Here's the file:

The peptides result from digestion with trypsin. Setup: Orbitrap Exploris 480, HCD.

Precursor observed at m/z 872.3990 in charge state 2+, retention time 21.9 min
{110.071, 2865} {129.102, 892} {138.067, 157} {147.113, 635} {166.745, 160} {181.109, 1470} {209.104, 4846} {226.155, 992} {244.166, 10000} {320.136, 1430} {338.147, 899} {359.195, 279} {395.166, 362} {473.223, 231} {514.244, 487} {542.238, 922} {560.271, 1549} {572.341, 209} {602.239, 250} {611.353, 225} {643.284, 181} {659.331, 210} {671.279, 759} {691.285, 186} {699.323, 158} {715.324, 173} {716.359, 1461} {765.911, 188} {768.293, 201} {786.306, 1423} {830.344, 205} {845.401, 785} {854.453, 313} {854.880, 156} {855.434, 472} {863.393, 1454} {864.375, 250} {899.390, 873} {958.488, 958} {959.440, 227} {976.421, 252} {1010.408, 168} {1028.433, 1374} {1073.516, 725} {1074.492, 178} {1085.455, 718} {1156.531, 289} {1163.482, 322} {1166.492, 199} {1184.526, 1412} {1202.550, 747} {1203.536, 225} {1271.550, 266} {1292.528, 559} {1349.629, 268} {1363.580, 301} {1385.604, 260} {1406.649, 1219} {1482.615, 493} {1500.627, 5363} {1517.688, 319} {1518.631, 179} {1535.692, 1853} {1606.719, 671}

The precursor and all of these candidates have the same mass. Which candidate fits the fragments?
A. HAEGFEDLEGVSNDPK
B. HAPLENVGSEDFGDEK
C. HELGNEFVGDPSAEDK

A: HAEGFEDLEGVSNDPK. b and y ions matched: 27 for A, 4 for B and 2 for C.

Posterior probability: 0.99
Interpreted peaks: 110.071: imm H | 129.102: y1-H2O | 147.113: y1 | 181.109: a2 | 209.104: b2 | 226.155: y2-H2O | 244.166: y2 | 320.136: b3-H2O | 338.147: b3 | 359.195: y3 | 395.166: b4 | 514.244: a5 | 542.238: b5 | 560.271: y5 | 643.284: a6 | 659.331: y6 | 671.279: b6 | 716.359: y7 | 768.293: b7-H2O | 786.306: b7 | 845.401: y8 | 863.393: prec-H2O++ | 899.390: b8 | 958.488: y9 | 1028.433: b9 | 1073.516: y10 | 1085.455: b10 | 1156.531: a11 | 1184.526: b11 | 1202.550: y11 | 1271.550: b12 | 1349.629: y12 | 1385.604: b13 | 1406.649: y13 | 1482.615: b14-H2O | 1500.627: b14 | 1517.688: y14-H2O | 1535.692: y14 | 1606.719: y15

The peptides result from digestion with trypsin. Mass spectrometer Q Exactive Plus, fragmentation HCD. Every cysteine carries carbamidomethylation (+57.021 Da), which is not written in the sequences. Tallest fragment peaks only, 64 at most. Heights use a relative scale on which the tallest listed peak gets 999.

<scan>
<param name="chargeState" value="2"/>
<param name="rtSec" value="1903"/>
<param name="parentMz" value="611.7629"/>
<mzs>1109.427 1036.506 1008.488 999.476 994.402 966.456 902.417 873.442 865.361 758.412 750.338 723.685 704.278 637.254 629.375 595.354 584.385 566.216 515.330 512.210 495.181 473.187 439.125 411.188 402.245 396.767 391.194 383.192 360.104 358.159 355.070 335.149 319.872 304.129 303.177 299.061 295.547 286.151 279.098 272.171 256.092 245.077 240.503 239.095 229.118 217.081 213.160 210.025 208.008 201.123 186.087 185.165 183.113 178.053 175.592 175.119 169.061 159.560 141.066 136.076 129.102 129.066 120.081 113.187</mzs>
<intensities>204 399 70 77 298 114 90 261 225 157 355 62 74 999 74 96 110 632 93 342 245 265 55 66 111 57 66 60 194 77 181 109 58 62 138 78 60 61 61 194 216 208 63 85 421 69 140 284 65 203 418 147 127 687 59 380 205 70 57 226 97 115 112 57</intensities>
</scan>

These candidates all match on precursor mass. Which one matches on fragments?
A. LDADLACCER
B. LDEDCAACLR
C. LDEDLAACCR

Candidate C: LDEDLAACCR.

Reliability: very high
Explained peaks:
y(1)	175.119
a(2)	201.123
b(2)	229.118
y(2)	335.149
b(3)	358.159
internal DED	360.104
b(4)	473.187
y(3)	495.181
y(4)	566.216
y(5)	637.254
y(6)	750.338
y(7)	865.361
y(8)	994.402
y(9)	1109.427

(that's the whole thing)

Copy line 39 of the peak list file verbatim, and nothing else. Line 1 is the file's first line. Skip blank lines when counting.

y(9)	1109.427